Buddhist persecution of Muslims arose from religious reasons, and occurred during the reign of King Bayinnaung, 1550–1589 AD. After conquering Bago in 1559, the Buddhist King prohibited the practice of halal, specifically, killing food animals in the name of Allah. He was religiously intolerant, forcing some of his subjects to listen to Buddhist sermons possibly converting by force. He also disallowed the Eid al-Adha, religious sacrifice of cattle. Halal food was also forbidden by King Alaungpaya in the 18th century.
When General Ne Win swept to power on a wave of nationalism in 1962, the status of Muslims changed for the worse. Muslims were expelled from the army and were rapidly marginalized. Many Rohingya Muslims fled Burma and many refugees inundated neighbouring Bangladesh including 200,000 in 1978 as a result of the King Dragon operation in Arakan and 250,000 in 1991.
A widely publicised Burmese conflict was the 2012 Rakhine State riots, a series of conflicts that primarily involved the ethnic Rakhine Buddhist people and the Rohingya Muslim people in the northern Rakhine State—an estimated 90,000 people were displaced as a result of the riots. The Burmese government previously identified the Rohingya as a group of illegal migrants; however, the ethnic group has lived in Burma for numerous centuries.
The militant Buddhist Bodu Bala Sena campaigned against Halal meat and attacked Mosques and Muslims. The BBC reported that "Sri Lanka’s Muslim minority is being targeted by hardline Buddhists. ... There have also been assaults on churches and Christian pastors but it is the Muslims who are the most concerned."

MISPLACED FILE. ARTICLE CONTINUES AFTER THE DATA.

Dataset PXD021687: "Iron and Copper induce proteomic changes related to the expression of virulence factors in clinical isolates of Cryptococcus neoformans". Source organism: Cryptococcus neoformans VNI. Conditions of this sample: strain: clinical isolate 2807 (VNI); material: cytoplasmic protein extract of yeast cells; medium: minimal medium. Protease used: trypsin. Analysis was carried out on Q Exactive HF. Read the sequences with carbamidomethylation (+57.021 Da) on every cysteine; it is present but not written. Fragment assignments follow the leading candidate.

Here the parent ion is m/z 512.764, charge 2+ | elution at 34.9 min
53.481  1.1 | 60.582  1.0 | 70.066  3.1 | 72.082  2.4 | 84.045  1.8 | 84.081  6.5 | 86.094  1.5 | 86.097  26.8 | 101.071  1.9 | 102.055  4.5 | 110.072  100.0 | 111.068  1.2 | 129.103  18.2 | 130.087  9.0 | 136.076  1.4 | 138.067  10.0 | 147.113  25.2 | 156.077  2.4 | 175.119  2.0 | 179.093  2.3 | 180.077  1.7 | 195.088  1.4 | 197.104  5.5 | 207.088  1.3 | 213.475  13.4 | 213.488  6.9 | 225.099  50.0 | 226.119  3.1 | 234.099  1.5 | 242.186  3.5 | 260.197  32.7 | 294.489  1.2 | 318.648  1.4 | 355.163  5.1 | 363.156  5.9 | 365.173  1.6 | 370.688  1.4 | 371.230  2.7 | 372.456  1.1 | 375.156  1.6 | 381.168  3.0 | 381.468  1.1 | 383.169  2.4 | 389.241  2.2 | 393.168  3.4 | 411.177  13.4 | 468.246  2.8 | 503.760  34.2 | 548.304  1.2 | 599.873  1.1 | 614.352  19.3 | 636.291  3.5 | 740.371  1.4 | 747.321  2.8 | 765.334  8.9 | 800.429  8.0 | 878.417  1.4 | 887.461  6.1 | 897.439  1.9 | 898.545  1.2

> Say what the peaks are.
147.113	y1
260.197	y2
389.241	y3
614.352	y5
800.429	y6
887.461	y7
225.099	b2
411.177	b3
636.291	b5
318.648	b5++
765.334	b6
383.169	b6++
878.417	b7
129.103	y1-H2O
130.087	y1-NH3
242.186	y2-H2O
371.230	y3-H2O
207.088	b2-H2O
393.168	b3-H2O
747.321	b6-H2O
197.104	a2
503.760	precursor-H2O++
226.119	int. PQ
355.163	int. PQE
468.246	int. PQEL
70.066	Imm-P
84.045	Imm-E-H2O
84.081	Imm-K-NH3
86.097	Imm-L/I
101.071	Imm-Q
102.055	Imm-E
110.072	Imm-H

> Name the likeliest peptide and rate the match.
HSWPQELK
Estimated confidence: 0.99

The Philippines is predominantly a Christian society with a complicated history of relations between Islam and Christianity. Despite historic evidence of Islamization spreading throughout the islands in the 13th-16th centuries, the archipelago came under Spanish rule in the 16th century. The Spanish proselytized many natives, and labelled those who remained Muslims as Moro, a derogatory term recalling the Moors, an Islamic people of North Africa who occupied Spain for 800 years. Today, this term Moro is used to refer to the indigenous Muslim tribes and ethnic groups of the country. When the Spanish came to the Philippine islands, most of the natives in Luzon and Visayas were pagans with Muslim minorities, and while Spanish proselytized many natives, many Muslims in Luzon and Visayas were not exempted by Spaniards because of Spanish Inquisition, wherein Muslims must be converted to Catholicism or to be executed. Those who remained Muslims are only natives of Mindanao which Spaniards did not invade.
The clashes between Spanish colonial authorities and the indigenous Sultanates of the Moro peoples, (the Sultanate of Sulu, Maranao and Maguindanao) further escalated tensions between the Christian and Muslim groups of the country.